As complimentary Vedic sciences, Ayurveda and Yoga originated from the same source and share a common history, language and cultural foundation. Integrating Ayurveda into your practice can bring about a greater sense of balance, harmony, self-awareness and health.
If you have a vata constitution, or imbalance, this article describes how you can customize your yoga practice to encourage the opposite qualities that naturally bring vata back into balance.
A yoga practice for a pitta individual should encourage compassion, acceptance, relaxed effort, and be cooling in nature. Pittas can cultivate this by following some basic guidelines.
A yoga practice for a kapha individual should be one creating space, stimulation, warmth, and buoyancy. Kaphas can cultivate this by following some basic guidelines.
Yoga and Ayurveda are two interrelated branches of the same great tree of Vedic knowledge that encompasses all of human life and the entire universe. In this regard, it is important to understand the respective roles of Ayurveda and Yoga in the Vedic system.
How can Ayurveda support your Yogic lifestyle? Perhaps you are just wandering into the world of Yoga, or perhaps you are deeply entrenched in Yoga. Wherever you are on the journey, Ayurveda has much to offer you.
Full Yogic Breath is a deeply balancing pranayama (breathing exercise) that benefits vata, pitta, and kapha. It is sometimes known as three-part breath because it works with three different sections of the torso and naturally engages all three lobes of the lungs.
There are many meditation techniques, but Empty Bowl meditation is one that calms the mind, awakens kundalini shakti, and unfolds a blissful state of awareness.
Bhastrika Pranayama, also known as Bellows Breath, is a heating breathing practice that mimics fanning a fire with a steady flow of air. Bastrika is a Sanskrit word meaning ‘bellows,’ and it describes the active filling and emptying of the abdomen and lungs during this practice.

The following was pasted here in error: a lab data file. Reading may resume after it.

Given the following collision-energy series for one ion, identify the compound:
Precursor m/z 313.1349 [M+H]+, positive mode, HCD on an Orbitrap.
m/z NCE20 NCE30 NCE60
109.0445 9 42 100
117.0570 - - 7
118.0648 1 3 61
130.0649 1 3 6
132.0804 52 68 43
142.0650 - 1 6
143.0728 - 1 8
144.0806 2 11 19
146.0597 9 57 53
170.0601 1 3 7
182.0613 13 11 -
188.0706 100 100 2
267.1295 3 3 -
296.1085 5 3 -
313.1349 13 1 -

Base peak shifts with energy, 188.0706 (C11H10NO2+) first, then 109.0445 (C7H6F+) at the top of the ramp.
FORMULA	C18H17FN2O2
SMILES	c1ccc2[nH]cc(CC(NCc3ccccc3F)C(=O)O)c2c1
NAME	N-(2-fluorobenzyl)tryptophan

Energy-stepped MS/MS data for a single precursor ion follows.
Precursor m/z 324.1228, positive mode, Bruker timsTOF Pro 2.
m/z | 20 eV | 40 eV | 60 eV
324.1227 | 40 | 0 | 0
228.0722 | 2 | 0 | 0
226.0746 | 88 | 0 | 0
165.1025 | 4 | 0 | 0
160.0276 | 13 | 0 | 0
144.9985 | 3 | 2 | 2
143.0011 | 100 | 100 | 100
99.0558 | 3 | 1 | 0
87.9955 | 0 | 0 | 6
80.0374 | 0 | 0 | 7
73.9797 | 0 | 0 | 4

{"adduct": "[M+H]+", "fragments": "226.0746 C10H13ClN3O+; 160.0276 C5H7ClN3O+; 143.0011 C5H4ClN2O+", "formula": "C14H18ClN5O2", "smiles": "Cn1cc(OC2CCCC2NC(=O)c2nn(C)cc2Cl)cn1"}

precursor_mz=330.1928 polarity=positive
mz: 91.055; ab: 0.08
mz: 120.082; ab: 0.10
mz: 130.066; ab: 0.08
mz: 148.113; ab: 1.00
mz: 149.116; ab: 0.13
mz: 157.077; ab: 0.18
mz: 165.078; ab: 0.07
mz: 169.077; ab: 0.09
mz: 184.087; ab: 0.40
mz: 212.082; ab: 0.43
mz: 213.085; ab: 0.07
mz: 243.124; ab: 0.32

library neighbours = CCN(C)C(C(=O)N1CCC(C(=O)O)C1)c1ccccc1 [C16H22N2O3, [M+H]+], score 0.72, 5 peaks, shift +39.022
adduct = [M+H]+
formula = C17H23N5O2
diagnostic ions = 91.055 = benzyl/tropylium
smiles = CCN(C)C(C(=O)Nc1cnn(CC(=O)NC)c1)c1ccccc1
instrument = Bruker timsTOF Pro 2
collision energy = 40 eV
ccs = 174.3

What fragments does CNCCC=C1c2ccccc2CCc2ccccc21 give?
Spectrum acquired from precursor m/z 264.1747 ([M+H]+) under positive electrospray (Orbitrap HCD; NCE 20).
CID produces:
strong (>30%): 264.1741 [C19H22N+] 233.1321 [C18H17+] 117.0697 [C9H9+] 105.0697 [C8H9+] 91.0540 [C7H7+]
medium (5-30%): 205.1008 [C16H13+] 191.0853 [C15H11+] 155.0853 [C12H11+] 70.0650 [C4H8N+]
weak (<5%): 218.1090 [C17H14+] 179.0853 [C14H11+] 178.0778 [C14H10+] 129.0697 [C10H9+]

Bhramari Pranayama, also known as Humming Bee Breath, is a calming breathing practice that soothes the nervous system and helps to connect us with our truest inner nature. Bhramari is the Sanskrit word for ‘bee,’ and this pranayama is so named because of the humming sound produced at the back of the throat during the practice – like the gentle humming of a bee.
Kapalabhati Pranayama, also known as Skull Shining Breath, is an energizing breathing practice that clears the lungs, the nasal passages, and the mind. In Sanskrit, Kapal means ‘cranium’ or ‘forehead’ and bhati means ‘light,’ ‘perception,’ and ‘knowledge.’ Kapalabhati therefore brings lightness and clarity to the frontal region of the brain.
Nadi Shodhana, also known as Alternate Nostril Breathing, is a powerful breathing practice with wide reaching benefits. Nadi is a Sanskrit word meaning ‘channel’ or ‘flow’ and shodhana means ‘purification.’ Therefore, nadi shodhana is primarily aimed at clearing and purifying the subtle channels of the mind-body organism, while balancing its masculine and feminine aspects.
Ujjayi Pranayama, also known as the Breath of Victory, is a widely used pranayama in the yogic tradition. Ujjayi comes from the Sanskrit prefix ud, which means ‘bondage’ or ‘binding’ as well as ‘upward’ and ‘expanding.’ This prefix is combined with the root ji, which means ‘to conquer’ or ‘acquire by conquest.’ In other words, ujjayi pranayama is about obtaining freedom from bondage.
So Hum Meditation has existed in India throughout the ages. It synchronizes the movement of the breath with the mantra that fits naturally into the inhalation (So) and exhalation (Hum). So is felt and said mentally during the whole phase of inhalation and Hum during the exhalation.